Iron ore miner Vale SA and regulators under fire after a mine dam collapse in Brumadinho town killed dozens and left some 300 others unaccounted for.
Grief over the hundreds of Brazilians feared killed in last week's mining disaster has quickly hardened into anger as victims' families and politicians say iron ore miner Vale SA and regulators have learned nothing from the recent past.
By Monday, firefighters in the state of Minas Gerais had confirmed 60 people dead in Friday's disaster, in which a tailings dam broke sending a torrent of sludge into the miner's offices and the town of Brumadinho.
Nearly 300 other people are unaccounted for, and officials said it was unlikely that any would be found alive.
Shares of Vale, the world's largest iron ore and nickel producer, plummeted 21.5 percent in Monday trading on the Sao Paulo stock exchange, erasing $16 billion in market cap.
Brazil's top prosecutor, Raquel Dodge, said the company should be held strongly responsible and criminally prosecuted. Executives could also be personally held responsible, she said.
Brazil's Vice President Hamilton Mourao, who is acting president since Monday morning when Jair Bolsonaro underwent surgery, also said the government needs to punish those responsible for the dam disaster.
Search operations are under way to find almost 300 people who have been missing after a dam burst in Brazil's southeastern city of Brumadinho https://t.co/B9HbduWYE1 pic.twitter.com/jwMA427N8Q— TRT World (@trtworld) January 28, 2019
Call for change
In a tweet, Brazilian Senator Renan Calheiros asked Justice Minister Sergio Moro, "How many people should die before federal police changes Vale management, before key evidence disappears." Moro is a previous judge in charge of Brazil's largest-ever corruption probe.
One of Vale's lawyers, Sergio Bermudes, told newspaper Folha de S. Paulo that the executives should not leave the company and that Calheiros was trying to profit politically from the tragedy.
Vale Chief Executive Fabio Schvartsman said during a visit to Brumadinho on Sunday that facilities there were built to code, and equipment had shown the dam was stable two weeks earlier.
The disaster at the Corrego do Feijao mine occurred less than four years after a dam collapsed at a nearby mine run by Samarco Mineracao SA, a joint venture by Vale and BHP Billiton, killing 19 and filling a major river with toxic sludge.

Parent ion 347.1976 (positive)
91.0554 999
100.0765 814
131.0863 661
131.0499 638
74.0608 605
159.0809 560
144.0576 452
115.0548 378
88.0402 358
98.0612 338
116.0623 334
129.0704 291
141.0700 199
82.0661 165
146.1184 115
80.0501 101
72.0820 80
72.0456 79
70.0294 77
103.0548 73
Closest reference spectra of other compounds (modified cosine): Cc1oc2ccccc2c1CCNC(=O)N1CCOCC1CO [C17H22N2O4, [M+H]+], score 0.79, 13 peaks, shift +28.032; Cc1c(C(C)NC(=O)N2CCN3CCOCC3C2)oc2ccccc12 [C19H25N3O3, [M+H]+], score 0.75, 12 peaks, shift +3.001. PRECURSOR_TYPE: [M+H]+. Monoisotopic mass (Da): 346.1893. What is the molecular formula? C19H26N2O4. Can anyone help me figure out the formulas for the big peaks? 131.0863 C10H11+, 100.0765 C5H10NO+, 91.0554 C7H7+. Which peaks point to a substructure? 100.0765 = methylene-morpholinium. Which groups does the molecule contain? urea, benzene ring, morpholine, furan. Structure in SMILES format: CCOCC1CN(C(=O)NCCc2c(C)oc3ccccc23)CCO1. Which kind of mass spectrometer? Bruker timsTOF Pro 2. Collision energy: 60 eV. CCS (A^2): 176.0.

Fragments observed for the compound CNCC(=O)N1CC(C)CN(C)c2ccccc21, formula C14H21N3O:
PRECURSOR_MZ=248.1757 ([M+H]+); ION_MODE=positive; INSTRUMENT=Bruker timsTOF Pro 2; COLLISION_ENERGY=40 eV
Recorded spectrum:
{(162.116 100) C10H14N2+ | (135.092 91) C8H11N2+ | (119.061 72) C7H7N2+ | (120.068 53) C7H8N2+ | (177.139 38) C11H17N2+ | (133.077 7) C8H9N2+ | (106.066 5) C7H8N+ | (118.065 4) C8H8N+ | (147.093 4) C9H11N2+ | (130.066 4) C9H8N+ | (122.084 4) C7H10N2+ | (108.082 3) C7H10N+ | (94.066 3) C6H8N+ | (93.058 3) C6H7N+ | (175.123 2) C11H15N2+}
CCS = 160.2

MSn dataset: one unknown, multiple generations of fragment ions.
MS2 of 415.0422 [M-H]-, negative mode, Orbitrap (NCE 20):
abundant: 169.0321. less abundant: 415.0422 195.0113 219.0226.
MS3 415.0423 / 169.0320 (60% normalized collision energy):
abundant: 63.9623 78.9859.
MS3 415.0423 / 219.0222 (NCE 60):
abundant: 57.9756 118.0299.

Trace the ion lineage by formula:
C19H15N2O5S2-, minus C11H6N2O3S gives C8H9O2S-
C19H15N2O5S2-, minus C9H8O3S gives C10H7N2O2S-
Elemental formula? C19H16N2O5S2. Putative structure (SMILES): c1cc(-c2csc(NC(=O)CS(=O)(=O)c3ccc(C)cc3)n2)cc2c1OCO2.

While the 2015 Samarco disaster dumped about five times more mining waste, Friday's dam break was far deadlier, as the wall of mud hit Vale's local offices, including a crowded cafeteria, and tore through a populated area downhill.
"The cafeteria was in a risky area," Renato Simao de Oliveiras, 32, said while searching for his twin brother, a Vale employee, at an emergency response station.
"Just to save money, even if it meant losing the little guy .... These businessmen, they only think about themselves."
As search efforts continued on Monday, firefighters laid down wood planks to cross a sea of sludge that is hundreds of meters wide in places, to reach a bus in search of bodies inside. Villagers discovered the bus as they tried to rescue a nearby cow stuck in the mud.
Longtime resident Ademir Rogerio cried as he surveyed the mud where Vale's facilities once stood on the edge of town.
"The world is over for us," he said. "Vale is the top mining company in the world. If this could happen here, imagine what would happen if it were a smaller miner."
Nestor Jose de Mury said he lost his nephew and coworkers in the mud.
"I've never seen anything like it; it killed everyone," he said.
The board of Vale, which has raised its dividends over the last year, suspended all shareholder payouts and executive bonuses late on Sunday, as the disaster put its corporate strategy under scrutiny.
"I'm not a mining technician. I followed the technicians' advice and you see what happened. It didn't work," Vale CEO Schvartsman said in a TV interview. "We are 100 percent within all the standards, and that didn't do it."
Many wondered if the state of Minas Gerais, named for the mining industry that has shaped its landscape for centuries, should have higher standards.
"There are safe ways of mining," said Joao Vitor Xavier, head of the mining and energy commission in the state assembly. "It's just that it diminishes profit margins, so they prefer to do things the cheaper way – and put lives at risk."
Impact on mining industry
Reaction to the disaster could threaten the plans of Brazil's newly inaugurated president to relax restrictions on the mining industry, including proposals to open up indigenous reservations and large swaths of the Amazon jungle for mining.
Mines and Energy Minister Bento Albuquerque proposed in an interview late on Sunday with newspaper O Estado de S. Paulo that the law should be changed to assign responsibility in cases such as Brumadinho to the people responsible for certifying the safety of mining dams.
"Current law does not prevent disasters like the one we saw on Brumadinho," he said. "The model for verifying the state of mining dams will have to be reconsidered. The model isn't good."
The ministry did not immediately respond to questions about the interview.
German auditor TUV SUD said on Saturday it inspected the dam in September and found all to be in order.